• The results of the VSM analysis completed in this research produced inconsistent outcomes compared to the cultural theories. In interpreting these results it is recommended that automotive designers should examine the VSM with various types of participants of different ages and professions to check the consistency of the outcomes to allay any concerns relating to the reliability of the model.


This paper demonstrates how designers can apply existing cross-cultural theories and methodologies from HCI to the investigation of cultural differences in order to understand users’ requirements for automotive HMI design. The findings suggest that cultural differences may exist and can be documented in the area of HMI design and user needs analysis. From the results much valuable information can be summarized: what most UK drivers may perceive as Indifferent requirements in automotive HMI features are viewed as Must-be or Attractive by Indian drivers in this study. The opposite is also true, whereby an HMI feature considered Attractive by Indian drivers in this study is viewed as Reverse[1] by UK drivers. Thus the outcome of the study implies that automotive designers should consider regional differences when creating HMI solutions. It is our hope that this information will provide vehicle manufacturers, suppliers, and academics with a much-needed understanding of how automotive HMI solutions can be improved (and possibly custom configured) to appeal to a very wide range of end users in different regions of the world. In so doing, this study provides a foundation to be used in further research into accommodating cultural influence in automotive HMI design.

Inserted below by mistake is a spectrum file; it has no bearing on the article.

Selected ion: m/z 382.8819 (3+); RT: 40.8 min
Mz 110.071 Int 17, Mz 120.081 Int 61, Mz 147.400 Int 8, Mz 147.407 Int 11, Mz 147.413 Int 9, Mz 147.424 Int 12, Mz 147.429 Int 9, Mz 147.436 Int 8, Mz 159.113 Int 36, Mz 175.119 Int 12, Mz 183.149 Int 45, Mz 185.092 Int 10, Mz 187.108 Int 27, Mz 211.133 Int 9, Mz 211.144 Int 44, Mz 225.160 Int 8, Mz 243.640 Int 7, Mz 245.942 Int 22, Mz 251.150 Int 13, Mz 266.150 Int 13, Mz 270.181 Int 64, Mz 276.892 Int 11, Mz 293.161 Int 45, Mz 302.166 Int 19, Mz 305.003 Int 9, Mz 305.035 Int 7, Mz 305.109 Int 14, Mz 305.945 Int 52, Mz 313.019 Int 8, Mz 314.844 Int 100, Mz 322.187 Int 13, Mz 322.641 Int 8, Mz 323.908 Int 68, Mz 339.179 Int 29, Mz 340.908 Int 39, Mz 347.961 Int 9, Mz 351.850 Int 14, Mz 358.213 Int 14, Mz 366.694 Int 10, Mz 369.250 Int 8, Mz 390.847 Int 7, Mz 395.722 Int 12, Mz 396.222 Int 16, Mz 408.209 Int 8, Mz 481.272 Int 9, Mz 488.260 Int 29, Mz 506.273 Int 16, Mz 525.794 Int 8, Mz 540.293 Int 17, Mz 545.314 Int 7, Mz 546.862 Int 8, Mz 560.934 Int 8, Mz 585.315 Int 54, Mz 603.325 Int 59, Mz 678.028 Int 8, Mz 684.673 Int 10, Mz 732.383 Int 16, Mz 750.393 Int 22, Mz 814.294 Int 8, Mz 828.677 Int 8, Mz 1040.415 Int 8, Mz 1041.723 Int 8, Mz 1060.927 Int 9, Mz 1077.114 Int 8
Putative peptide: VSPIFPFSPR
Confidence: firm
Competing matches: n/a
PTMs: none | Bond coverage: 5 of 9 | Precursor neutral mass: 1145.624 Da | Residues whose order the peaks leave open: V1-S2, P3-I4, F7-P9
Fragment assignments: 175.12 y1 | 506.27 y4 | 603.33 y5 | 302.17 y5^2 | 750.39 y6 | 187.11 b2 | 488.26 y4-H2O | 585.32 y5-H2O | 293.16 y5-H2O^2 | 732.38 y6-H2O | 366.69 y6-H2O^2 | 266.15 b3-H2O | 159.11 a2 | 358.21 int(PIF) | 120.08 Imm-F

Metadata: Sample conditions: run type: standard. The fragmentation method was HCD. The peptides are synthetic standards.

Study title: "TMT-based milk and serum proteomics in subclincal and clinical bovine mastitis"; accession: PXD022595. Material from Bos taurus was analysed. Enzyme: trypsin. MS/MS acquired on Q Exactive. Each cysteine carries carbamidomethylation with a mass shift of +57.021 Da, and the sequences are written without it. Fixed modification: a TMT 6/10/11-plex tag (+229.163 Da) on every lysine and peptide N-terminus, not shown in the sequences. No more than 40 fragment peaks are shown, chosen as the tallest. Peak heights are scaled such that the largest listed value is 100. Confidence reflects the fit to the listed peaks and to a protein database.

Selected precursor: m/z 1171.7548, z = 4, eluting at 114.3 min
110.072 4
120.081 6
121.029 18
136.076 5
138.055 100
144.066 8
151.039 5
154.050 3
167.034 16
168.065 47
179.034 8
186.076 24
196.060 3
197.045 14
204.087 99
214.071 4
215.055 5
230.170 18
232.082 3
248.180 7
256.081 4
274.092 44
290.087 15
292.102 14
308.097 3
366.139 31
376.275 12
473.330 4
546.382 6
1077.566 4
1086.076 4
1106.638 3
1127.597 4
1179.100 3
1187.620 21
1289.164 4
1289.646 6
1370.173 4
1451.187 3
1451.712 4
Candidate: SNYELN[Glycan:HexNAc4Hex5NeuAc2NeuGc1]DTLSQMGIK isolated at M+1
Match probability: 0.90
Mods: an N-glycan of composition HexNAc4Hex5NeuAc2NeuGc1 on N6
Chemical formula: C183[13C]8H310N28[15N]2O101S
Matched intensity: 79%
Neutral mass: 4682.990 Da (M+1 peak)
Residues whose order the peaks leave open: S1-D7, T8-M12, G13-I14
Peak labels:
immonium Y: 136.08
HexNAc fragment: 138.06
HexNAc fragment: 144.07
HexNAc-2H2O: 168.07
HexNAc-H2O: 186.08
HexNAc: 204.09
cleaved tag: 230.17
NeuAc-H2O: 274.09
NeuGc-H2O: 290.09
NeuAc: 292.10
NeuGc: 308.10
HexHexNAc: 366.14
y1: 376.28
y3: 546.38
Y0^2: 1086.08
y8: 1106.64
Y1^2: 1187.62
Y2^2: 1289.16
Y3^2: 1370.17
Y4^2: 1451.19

Tips for Usability Practitioners

Automotive UI designers and usability practitioners should be aware of the following points: